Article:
Taste: Spirits: Absinthe Again
On the Friday night between Christmas and New Year’s, scores of well-dressed 20- and 30-somethings flirted and danced on the second floor of Time — a restaurant/bar/club on Sansom Street — at a dark and mysterious party fueled by glasses of the storied green elixir known as absinthe.
Twenty miles away, in a bland industrial park in the Far Northeast, Robert Cassell, a stocky 29-year-old who studied nuclear medicine, presided over a 400-gallon, $250,000 copper still from Scotland filled with the makings of Philadelphia Distilling’s first bottling of Vieux Carré Absinthe Superieure, marking the first time in 100 years that the aperitif was distilled on the East Coast.
None of this would have been possible even two years ago. In 2007, the U.S. government lifted an absinthe ban instituted in the early 20th century amid widespread hysteria over the beverage: Van Gogh was said to have cut his ear off during an absinthe binge; a Swiss man killed his family after drinking too much; and many tipplers reported fantastic hallucinations. While it’s true that wormwood — one of absinthe’s essential herbs — contains a naturally occurring psychoactive substance, there’s so little in absinthe that it’s effectively inert. “It’s much more likely that van Gogh was just drunk on a 138-proof spirit,” says Cassell. “You’re not going to trip your head off.”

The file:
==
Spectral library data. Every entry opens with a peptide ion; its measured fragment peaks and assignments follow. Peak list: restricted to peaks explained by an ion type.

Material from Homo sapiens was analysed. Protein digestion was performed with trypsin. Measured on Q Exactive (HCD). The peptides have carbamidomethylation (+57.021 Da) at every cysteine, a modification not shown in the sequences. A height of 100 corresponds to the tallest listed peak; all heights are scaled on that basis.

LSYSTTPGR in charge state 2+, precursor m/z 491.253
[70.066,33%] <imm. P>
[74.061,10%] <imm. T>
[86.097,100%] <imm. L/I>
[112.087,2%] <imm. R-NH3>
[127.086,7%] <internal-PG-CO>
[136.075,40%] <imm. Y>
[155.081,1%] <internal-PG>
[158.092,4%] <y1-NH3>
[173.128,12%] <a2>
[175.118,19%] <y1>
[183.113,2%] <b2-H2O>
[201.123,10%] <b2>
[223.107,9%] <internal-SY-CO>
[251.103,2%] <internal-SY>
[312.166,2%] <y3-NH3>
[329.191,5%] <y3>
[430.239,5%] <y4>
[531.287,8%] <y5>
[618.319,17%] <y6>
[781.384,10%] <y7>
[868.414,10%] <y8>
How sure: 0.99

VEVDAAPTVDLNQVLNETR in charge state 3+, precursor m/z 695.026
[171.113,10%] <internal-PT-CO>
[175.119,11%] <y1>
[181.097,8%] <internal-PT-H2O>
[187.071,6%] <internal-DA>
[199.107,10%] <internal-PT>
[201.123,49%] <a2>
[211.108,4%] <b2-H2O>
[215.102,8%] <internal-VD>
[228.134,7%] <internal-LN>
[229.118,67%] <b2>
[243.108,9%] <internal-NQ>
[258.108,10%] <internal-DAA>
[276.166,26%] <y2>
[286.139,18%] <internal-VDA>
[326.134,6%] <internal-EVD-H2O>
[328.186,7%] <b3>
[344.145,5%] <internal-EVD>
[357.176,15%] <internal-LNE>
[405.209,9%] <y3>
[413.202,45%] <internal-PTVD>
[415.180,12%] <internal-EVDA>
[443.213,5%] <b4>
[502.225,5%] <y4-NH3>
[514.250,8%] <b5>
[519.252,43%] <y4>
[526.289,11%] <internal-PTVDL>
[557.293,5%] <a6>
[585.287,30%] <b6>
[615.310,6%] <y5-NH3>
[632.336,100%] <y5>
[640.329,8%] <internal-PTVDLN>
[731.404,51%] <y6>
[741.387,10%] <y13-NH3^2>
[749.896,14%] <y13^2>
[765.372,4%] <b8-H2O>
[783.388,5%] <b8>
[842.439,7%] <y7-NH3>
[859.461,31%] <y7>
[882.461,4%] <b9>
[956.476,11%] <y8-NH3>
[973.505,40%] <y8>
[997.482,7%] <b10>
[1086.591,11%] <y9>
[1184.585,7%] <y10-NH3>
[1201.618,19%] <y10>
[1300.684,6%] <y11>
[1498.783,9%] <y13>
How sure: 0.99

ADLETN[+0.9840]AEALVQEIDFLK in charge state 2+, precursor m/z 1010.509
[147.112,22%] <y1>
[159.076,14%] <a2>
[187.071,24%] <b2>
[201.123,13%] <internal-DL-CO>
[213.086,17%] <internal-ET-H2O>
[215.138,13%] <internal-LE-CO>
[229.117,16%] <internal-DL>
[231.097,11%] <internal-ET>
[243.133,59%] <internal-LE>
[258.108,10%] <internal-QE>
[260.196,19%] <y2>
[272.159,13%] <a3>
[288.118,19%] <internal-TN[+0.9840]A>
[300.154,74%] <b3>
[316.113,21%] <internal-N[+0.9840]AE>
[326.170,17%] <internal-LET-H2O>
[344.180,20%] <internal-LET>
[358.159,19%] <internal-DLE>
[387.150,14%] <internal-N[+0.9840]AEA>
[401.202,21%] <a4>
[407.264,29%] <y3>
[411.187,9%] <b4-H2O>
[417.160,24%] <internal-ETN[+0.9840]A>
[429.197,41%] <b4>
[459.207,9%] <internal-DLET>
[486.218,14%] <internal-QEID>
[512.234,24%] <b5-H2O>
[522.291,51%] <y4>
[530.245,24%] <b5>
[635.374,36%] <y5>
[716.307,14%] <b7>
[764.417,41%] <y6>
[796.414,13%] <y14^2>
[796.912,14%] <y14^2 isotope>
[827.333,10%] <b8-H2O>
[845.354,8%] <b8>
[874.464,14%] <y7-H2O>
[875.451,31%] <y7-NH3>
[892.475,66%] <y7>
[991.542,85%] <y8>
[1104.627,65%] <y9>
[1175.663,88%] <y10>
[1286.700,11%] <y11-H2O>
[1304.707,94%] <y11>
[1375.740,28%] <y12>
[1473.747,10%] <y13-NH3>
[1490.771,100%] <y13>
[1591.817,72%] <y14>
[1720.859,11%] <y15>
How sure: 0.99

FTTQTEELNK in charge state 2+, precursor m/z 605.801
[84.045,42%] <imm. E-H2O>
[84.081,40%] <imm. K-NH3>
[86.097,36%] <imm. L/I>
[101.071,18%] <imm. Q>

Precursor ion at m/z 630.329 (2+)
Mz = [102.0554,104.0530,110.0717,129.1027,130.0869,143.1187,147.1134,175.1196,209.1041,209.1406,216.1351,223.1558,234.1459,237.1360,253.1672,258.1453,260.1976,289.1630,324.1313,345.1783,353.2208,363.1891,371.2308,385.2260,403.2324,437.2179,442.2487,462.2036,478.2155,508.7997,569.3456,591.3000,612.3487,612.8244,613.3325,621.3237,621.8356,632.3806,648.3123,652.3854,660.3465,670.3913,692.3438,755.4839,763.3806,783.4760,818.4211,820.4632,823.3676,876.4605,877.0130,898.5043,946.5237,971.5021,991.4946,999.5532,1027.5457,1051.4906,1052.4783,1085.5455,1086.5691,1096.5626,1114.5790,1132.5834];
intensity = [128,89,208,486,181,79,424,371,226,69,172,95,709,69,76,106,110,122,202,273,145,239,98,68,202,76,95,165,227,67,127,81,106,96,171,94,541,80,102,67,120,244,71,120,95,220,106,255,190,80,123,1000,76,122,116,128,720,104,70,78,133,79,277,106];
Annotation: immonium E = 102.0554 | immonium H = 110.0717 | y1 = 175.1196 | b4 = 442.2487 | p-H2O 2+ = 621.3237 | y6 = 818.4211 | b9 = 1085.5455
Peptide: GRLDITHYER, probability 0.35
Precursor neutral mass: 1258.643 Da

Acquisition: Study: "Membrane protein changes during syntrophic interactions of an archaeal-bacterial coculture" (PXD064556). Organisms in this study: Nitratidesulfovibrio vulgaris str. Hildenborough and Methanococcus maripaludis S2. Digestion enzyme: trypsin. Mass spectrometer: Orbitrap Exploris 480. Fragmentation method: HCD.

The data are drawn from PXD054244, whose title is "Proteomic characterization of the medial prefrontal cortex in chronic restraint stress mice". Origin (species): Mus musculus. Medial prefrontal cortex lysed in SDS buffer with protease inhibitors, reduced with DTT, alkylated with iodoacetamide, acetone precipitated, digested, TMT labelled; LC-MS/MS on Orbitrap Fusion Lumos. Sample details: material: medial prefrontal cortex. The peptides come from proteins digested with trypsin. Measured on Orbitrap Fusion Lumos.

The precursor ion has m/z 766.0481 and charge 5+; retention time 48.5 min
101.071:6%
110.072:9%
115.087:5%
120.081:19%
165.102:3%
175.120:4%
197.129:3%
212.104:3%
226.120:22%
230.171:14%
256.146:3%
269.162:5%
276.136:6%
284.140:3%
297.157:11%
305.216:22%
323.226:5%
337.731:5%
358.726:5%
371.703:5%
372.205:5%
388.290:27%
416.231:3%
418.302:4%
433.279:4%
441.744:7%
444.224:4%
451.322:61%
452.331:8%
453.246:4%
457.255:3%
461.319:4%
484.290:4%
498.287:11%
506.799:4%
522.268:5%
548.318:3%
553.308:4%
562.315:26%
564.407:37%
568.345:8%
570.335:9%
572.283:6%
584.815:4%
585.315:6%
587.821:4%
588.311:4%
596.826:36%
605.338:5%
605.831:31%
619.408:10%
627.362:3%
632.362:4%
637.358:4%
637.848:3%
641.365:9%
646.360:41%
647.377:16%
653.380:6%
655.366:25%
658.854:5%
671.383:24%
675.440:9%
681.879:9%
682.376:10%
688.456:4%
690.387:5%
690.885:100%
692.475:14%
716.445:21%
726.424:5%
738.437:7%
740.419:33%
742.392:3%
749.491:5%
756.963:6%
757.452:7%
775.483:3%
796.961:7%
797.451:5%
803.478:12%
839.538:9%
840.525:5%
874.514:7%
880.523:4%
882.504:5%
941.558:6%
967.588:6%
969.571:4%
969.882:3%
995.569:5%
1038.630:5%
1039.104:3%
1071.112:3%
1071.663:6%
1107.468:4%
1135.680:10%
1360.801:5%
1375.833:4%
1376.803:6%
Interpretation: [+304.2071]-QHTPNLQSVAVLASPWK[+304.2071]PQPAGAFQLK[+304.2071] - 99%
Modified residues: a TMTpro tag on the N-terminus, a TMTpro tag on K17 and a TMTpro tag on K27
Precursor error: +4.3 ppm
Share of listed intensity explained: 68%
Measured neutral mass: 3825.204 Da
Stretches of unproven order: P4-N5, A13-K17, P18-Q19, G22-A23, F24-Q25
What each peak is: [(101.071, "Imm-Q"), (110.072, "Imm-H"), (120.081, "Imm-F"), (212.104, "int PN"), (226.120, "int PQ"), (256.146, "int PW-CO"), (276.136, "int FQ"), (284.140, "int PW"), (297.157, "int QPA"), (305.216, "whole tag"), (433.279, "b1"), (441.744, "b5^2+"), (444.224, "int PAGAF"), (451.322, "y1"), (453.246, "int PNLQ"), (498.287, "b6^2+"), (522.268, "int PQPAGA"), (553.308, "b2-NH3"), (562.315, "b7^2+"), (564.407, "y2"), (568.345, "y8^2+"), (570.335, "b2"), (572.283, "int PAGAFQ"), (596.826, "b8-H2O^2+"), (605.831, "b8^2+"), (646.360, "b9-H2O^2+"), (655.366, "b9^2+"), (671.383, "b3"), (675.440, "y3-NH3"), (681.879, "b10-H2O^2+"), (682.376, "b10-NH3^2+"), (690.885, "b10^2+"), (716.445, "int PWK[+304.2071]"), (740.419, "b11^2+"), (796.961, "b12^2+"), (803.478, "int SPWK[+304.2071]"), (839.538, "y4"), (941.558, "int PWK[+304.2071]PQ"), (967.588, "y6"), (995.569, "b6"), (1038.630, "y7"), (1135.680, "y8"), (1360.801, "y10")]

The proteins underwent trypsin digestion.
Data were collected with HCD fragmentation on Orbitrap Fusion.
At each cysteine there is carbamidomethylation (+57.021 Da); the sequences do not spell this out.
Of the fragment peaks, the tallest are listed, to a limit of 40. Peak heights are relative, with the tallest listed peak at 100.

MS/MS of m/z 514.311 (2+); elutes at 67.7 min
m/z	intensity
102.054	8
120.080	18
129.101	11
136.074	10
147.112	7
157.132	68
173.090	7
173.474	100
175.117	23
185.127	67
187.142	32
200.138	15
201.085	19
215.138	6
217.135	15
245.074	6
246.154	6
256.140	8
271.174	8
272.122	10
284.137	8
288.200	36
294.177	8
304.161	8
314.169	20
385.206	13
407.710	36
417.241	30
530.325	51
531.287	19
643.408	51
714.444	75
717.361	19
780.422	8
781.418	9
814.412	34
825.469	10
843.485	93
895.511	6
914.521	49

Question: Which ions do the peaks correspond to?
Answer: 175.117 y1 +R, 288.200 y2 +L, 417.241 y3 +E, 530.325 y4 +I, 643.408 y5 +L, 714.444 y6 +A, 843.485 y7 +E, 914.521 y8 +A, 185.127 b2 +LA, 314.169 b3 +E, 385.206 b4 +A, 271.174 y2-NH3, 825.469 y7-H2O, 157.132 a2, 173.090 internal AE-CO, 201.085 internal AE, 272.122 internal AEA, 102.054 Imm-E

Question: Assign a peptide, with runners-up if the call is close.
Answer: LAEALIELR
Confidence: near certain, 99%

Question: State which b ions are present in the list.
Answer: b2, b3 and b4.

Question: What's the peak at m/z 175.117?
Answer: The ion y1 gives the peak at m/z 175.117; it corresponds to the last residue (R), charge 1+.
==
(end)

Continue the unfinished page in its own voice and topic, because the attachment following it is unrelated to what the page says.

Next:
At Time, as well as at Fairmount’s London Grill, Alison Two in Fort Washington, and Vintage on 13th Street, absinthe is ceremoniously presented the way it was in the painter’s day: in a small glass, with a sugar cube resting above the liquid on a slotted spoon. You trickle ice water over the cube from a pitcher, sweetly diluting the absinthe; the three elements together form a cloudy, milky final product. The taste profiles of absinthes on shelves today vary to some degree, but suffice to say that if you don’t enjoy anise, the most pronounced flavor, a whole glass of the stuff may be too much to handle. But don’t pass on the experience. Just opt for a mixed drink that uses a smaller amount, such as the Demon Vert at Chick’s in Queen Village, where bartenders pair absinthe with gin, lime, and the sweetness of Falernum syrup.
For Philadelphia Distilling, absinthe is an uphill battle. “Nobody knows a thing about it,” says the distillery’s co-owner, Andrew Auwerda. “But it’s a wide-open market.” And while there’s some educating to be done, we’re proud that Philly is leading the way.